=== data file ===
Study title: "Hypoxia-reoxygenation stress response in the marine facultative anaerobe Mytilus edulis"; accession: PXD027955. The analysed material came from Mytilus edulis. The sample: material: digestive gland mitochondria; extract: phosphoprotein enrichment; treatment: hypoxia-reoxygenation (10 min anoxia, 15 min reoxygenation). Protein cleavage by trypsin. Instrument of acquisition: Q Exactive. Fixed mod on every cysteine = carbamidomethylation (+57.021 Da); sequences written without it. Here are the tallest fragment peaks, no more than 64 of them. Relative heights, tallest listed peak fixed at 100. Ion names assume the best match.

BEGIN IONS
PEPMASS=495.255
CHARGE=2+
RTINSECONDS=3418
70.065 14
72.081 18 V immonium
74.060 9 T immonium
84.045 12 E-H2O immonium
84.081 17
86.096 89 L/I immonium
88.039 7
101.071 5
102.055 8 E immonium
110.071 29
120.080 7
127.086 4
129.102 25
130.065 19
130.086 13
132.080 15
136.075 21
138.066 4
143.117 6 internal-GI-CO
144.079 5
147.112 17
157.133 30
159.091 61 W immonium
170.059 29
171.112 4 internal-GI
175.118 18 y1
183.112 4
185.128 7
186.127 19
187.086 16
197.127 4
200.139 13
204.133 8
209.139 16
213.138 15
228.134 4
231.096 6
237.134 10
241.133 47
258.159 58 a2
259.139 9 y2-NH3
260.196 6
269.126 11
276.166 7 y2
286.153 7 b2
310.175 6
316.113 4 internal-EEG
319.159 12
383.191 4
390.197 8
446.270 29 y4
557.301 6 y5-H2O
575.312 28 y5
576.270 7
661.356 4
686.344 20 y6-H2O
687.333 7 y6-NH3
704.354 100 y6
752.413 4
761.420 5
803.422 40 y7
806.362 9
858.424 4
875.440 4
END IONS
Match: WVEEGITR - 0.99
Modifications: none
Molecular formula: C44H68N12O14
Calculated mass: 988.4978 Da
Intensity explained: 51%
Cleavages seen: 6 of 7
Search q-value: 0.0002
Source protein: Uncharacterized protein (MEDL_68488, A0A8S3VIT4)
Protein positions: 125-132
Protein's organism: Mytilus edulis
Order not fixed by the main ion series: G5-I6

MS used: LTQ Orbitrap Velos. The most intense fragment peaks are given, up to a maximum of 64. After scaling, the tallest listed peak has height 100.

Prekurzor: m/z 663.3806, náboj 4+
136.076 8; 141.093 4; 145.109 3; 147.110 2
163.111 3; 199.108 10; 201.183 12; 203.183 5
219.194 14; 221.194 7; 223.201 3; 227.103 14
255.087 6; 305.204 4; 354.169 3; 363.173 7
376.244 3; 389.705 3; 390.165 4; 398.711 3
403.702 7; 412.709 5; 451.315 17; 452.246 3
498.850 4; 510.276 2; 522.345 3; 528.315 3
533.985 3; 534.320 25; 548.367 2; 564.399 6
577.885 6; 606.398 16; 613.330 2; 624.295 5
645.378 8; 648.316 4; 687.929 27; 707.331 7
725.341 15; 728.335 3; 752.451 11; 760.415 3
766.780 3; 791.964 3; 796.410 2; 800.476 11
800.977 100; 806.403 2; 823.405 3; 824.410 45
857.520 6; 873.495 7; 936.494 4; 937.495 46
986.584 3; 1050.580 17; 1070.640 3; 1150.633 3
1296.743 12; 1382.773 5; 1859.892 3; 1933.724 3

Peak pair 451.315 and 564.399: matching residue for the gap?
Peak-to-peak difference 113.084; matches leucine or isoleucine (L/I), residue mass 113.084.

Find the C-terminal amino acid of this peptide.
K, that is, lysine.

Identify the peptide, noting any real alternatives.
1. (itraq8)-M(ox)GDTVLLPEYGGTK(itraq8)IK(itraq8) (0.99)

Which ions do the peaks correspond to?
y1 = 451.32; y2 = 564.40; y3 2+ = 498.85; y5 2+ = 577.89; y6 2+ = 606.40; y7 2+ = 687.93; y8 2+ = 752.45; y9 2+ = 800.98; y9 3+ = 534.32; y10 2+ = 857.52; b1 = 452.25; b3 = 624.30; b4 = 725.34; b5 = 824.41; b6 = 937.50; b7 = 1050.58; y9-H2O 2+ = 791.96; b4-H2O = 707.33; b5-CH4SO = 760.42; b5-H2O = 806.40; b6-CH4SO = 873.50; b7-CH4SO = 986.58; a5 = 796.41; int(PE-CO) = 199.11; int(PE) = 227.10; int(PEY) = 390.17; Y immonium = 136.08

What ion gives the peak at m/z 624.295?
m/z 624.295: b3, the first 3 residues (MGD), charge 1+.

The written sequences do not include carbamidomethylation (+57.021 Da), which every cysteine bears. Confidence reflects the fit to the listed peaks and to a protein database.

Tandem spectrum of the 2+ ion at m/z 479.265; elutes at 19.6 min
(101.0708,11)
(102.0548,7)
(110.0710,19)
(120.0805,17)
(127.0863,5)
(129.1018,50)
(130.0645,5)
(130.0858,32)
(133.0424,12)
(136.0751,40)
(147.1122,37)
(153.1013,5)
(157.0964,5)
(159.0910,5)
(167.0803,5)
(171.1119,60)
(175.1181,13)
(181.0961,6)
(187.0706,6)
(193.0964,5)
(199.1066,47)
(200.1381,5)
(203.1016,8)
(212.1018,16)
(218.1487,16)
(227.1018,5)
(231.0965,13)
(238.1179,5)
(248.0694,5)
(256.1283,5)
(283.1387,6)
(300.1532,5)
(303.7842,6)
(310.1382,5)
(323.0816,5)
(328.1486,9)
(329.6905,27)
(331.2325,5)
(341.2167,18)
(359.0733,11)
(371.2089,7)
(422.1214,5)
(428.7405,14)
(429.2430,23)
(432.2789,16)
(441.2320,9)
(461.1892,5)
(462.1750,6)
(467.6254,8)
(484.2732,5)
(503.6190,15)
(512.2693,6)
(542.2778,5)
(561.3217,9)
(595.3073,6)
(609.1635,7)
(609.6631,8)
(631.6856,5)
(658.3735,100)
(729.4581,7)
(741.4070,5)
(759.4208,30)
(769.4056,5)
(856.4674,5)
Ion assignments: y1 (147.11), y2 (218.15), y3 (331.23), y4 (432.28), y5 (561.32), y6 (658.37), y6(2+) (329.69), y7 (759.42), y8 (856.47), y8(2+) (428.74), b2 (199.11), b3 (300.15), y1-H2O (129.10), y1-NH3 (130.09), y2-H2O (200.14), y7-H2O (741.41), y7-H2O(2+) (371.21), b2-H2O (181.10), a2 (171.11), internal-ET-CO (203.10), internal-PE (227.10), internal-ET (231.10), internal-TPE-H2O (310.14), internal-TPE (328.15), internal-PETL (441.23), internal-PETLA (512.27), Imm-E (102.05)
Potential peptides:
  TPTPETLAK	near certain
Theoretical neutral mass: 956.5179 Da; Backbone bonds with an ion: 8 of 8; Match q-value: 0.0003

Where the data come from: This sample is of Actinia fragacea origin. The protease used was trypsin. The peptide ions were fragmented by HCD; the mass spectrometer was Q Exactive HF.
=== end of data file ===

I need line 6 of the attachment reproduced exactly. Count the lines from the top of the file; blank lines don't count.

70.065 14